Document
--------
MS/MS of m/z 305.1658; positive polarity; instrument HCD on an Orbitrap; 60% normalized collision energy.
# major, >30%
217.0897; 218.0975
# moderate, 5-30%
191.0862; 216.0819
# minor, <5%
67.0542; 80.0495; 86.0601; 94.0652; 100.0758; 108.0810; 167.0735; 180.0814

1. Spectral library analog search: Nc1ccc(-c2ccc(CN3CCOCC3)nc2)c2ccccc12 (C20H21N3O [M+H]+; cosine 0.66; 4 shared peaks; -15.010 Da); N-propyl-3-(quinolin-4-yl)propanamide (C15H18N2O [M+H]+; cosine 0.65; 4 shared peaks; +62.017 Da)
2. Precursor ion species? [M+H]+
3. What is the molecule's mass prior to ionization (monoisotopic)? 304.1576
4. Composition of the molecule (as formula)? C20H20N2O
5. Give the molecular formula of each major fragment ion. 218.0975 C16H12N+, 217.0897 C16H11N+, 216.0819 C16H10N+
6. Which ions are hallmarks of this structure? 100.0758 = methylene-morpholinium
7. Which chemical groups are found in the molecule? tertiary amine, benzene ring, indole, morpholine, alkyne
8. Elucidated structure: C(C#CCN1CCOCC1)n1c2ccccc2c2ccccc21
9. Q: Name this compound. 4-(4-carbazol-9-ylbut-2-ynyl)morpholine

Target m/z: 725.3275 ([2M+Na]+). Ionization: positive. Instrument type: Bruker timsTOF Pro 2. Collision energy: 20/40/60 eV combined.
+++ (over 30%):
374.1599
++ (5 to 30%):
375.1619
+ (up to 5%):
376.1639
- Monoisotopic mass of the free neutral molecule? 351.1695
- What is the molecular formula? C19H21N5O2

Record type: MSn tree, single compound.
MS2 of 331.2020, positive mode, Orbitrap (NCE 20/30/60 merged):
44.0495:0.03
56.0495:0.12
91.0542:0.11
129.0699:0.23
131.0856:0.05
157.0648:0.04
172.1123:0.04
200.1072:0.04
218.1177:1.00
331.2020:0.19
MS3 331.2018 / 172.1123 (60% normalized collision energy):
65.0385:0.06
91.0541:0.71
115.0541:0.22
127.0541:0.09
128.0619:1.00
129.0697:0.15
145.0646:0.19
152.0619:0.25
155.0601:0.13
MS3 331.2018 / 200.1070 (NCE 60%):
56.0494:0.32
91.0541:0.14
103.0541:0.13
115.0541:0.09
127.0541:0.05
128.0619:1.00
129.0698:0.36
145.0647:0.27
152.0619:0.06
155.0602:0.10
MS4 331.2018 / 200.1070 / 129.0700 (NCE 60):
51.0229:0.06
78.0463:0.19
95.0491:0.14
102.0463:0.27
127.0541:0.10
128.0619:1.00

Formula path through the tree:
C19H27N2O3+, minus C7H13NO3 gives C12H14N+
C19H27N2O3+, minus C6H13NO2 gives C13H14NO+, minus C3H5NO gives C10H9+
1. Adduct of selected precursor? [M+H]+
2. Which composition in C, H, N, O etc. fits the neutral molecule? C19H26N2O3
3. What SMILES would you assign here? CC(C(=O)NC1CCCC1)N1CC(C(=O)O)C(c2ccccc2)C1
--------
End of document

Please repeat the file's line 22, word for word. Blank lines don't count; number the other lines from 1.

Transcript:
+ (up to 5%):